The backdrop for the June quarter results season is anything but bright. A tri-annual survey conducted by IHS Markit in June said optimism among Indian companies regarding output and profitability has further faded.

“Predictions of softer activity growth underpin downward revisions to the profits outlook, subdued hiring plans and relatively muted capex intentions," said the survey report.

The scenario is not much different across the globe, which is largely a consequence of the trade tussle between the US and China.

IHS Markit’s global business outlook survey for June showed that worldwide business optimism relating to future output and profits slid to its lowest since 2009. “Profits gauges are down to new survey lows in both manufacturing and services, with the latter indicating especially weak optimism," it added.

Region wise, profit expectations in the US fell sharply to the lowest since late-2016, accompanied by a weakening of hiring intentions. Profit expectations in the UK meanwhile stayed close to February’s post-recession low, and slipped to a six-year low in the eurozone. In the emerging markets, companies reported the bleakest outlooks for profits, employment and business investment seen since 2009.

Commenting on the survey, Chris Williamson, chief business economist at IHS Markit, said: “Not only does the survey indicate a further weakening of global economic growth in the second half of 2019, but companies are expecting profits to be especially hard hit, which is leading to a pull-back in both hiring and business investment around the world."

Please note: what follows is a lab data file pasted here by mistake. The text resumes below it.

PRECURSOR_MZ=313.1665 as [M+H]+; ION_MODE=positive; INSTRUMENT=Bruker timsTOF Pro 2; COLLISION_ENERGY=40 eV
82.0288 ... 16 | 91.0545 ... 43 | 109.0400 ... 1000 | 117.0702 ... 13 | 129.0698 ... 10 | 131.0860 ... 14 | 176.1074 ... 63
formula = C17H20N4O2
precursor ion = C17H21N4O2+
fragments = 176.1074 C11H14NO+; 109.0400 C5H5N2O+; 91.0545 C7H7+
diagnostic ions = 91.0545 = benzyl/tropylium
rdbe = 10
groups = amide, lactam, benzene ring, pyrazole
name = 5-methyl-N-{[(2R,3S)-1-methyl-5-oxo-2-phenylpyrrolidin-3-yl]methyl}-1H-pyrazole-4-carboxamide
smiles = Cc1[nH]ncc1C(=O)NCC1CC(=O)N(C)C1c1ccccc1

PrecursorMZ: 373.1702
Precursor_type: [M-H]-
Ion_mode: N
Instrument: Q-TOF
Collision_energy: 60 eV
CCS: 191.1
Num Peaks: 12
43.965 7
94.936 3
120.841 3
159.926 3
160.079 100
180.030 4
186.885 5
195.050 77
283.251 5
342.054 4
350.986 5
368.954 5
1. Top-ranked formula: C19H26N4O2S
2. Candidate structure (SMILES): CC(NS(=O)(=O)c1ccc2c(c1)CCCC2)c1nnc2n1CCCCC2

“The big change since earlier in the year has been a marked deterioration of optimism among US companies, alongside a slide in business optimism in China, indicating how trade war tensions are hurting both economies," he added.

For India, analysts said the growth slowdown that started a couple of quarters ago is expected to broaden. In addition to rural stress, demand disruption due to the general election is a key reason.

Brokerage house Motilal Oswal Financial Services Ltd said that risks to earnings remained tilted toward the downside, given the still weak underlying demand scenario and lack of private capex recovery. “The earnings growth recovery in FY20 is likely to be narrow and predominantly led by financials, even as global cyclicals drag and consumption-oriented sectors post deceleration in earnings," added its earnings preview report.

“Margins could continue to remain under pressure (negative operating leverage, rising input costs, rising competition, etc), despite low reported inflation," Emkay Global Financial Services Ltd said in a report on 9 July.

Meanwhile, the recent Union budget did little to address concerns on growth. Contrary to investors’ expectations, no big-bang stimulus was announced to boost consumption. With that, the onus to revive the economy has shifted to the Reserve Bank of India, which is expected to cut rates. That said, the challenge on transmission of interest rate cut remains, leaving little hope for a quick turnaround in the economy and thereby corporate earnings.